Say what you want about Mitsubishi, but this company is slowly but surely making improvements across the board. However, many of the automaker’s products still have room for improvement, and despite its streamlined looks, easier-to-use technology and snappy engine, the Eclipse Cross 2022 continues to lag behind more complete compact SUVs.
The Eclipse Cross 2022 is 5.5 inches longer than before with a more aggressive style front fascia. The upper LEDs function as daytime running lights and the dimples below house the headlights and fog lights. The solid light bar that ran through the rear of the old version is gone, replaced by two separate taillights. I actually preferred the older design, but the new taillights are quite distinctive and give the compact crossover some road presence.
The Eclipse Cross retains the same 1.5-liter turbocharged I4 engine as before, pushing out 152 horsepower and 184 pound-feet of torque. The low-end pair makes the Eclipse Cross quite lively from the line, and there’s a surprising amount of mid-range punch. A continuously variable transmission doesn’t necessarily do this engine a favor, however – it’s a little noisy under pressure, although I suppose that’s normal for most CVTs.
New suspension parts are fitted for 2022, in part to accommodate the Eclipse Cross’s increased overall length, but also to enhance the predecessor’s predilection for roll. The retuned shocks and springs do a better job, sure, but the Eclipse Cross is still a little too roly-poly for my taste. This thing really leans when cornering, which doesn’t inspire much in terms of driver confidence. Oddly enough, the Eclipse Cross’s steering manages to be both fast and sloppy at the same time, making it a bit difficult to keep the crossover centered when cornering. Combined with the body roll, this Mitsubishi isn’t really fun to drive.
The most fuel-efficient Eclipse Cross is estimated by the EPA to return 26 miles per gallon in the city, 29mpg on the highway, and 27mpg combined. My loaded SEL AWD tester knocks those numbers down to 25, 26, and 25, respectively. It’s better than a Hyundai Tucson equivalent, but still falls short of other compact CUVs.
Inside, Eclipse Cross technology takes a bump with a newly available 8-inch screen with built-in navigation. Frankly, I think Mitsubishi could have left a native navigation system on the table as all but the lowest trims getis for easy access to Google Maps and Waze. At least Mitsubishi makes its navigation a little more special by incorporating What3words technology, which divides the whole world into 3-meter squares and assigns three words to each square. One of my favorite places to eat is at the “steepest, bewildered, stupid”.
The multimedia screen is positioned two inches closer to the driver and is now operated solely by touch. Previous models had a touchpad which was a real pain in the neck to use, so I like this improved feature. The screen responds fairly quickly to inputs and the icons are nice and big. Mitsubishi’s small and fragile head-up screen continues, however, which is something I would probably give up.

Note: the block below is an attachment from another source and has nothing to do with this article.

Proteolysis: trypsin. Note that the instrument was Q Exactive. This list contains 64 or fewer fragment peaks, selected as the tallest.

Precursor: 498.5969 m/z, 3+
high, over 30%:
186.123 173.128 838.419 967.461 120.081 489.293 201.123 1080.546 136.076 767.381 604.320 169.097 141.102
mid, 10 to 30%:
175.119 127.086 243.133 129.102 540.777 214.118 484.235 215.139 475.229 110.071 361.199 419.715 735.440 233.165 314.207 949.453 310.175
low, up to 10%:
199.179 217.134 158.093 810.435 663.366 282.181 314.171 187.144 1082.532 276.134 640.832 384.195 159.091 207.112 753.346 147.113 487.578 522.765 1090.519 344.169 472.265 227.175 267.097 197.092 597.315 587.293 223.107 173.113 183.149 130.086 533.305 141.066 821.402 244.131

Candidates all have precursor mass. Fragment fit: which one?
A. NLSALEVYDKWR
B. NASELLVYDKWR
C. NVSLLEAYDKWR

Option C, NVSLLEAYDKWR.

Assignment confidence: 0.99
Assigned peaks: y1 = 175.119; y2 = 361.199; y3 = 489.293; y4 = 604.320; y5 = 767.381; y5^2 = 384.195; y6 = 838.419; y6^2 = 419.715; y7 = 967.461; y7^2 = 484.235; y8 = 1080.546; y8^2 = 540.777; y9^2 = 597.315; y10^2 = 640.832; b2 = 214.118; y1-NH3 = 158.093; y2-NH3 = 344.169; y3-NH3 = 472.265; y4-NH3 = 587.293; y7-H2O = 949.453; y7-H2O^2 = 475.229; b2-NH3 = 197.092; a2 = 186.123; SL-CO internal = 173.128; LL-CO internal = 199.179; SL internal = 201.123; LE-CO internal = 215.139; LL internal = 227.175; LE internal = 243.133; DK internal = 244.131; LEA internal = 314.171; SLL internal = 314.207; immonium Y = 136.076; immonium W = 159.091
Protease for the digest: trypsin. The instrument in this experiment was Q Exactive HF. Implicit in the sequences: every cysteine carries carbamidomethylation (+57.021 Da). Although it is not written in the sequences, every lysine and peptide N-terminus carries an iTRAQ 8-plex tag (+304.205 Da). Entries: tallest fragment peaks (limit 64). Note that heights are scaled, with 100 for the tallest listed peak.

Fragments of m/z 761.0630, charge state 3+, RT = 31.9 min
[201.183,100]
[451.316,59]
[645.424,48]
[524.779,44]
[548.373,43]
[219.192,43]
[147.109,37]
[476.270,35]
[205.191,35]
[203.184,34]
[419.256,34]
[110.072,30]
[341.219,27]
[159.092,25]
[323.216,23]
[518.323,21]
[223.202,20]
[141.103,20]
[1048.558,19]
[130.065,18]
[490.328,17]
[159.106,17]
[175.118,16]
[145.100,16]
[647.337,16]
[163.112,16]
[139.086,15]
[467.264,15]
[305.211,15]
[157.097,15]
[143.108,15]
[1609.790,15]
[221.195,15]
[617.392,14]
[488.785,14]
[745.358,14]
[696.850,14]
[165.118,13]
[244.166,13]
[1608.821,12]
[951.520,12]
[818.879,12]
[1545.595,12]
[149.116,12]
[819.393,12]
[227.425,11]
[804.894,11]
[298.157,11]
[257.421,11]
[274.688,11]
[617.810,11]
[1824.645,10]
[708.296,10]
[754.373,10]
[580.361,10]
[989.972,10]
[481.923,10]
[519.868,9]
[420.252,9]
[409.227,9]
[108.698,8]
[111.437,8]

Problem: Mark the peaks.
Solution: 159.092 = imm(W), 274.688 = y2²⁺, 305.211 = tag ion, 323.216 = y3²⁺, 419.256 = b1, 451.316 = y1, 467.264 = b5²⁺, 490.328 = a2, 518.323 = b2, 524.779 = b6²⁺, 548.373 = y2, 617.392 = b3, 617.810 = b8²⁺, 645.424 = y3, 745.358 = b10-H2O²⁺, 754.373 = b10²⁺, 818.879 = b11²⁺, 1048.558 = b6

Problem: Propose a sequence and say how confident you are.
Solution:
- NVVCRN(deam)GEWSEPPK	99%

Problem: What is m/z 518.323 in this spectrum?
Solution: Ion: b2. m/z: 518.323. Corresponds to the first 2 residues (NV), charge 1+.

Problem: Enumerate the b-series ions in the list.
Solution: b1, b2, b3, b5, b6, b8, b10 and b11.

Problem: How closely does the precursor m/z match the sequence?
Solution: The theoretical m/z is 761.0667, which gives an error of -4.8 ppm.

Frontal collision mitigation with pedestrian detection and lane departure warning are standard on all Eclipse Cross 2022 trims. LE and higher models have automatic high beam and rain sensitive wipers, while the top two trims get a corner warning blind, a lane change assistant and a rear cross traffic warning. Adaptive cruise control is reserved for the highest SEL setting only. These are great features, sure, but the Honda CR-V and Toyota RAV4 offer many as standard across the board. Mitsubishi should really do the same.
Inside, the new gray SEL trim leather goes a long way in making this cabin more inviting. Even so, the interior of the Eclipse Cross is nothing to write home about, but there are some nice amenities scattered all over the place. Heck, the top SEL upholstery even has heated rear seats.
Cargo space is improved for the 2022 model due to its larger footprint. There is now 50.1 cubic feet of space, or 23.4 cubic with the second row upright. Unfortunately, it’s still far below what you get from Honda, Mazda, and Toyota.
The Eclipse Cross starts at $ 25,000, but my SEL tester is optional all the way – with $ 1,600 for all-wheel drive – and comes in at $ 34,075, including $ 1,195 per destination. While I can give poor steering, floating suspension, and lackluster ride for $ 25,000, it’s hard to justify this $ 30,000 median price when I could get much nicer options like a Honda CR-V, Mazda CX-5, or Toyota RAV4.
The revamped Mitsubishi Eclipse Cross takes a step forward for 2022, yet still plays at the rear of a highly competitive crossover class. It’s good value, don’t get me wrong, but as they say – you get what you pay for.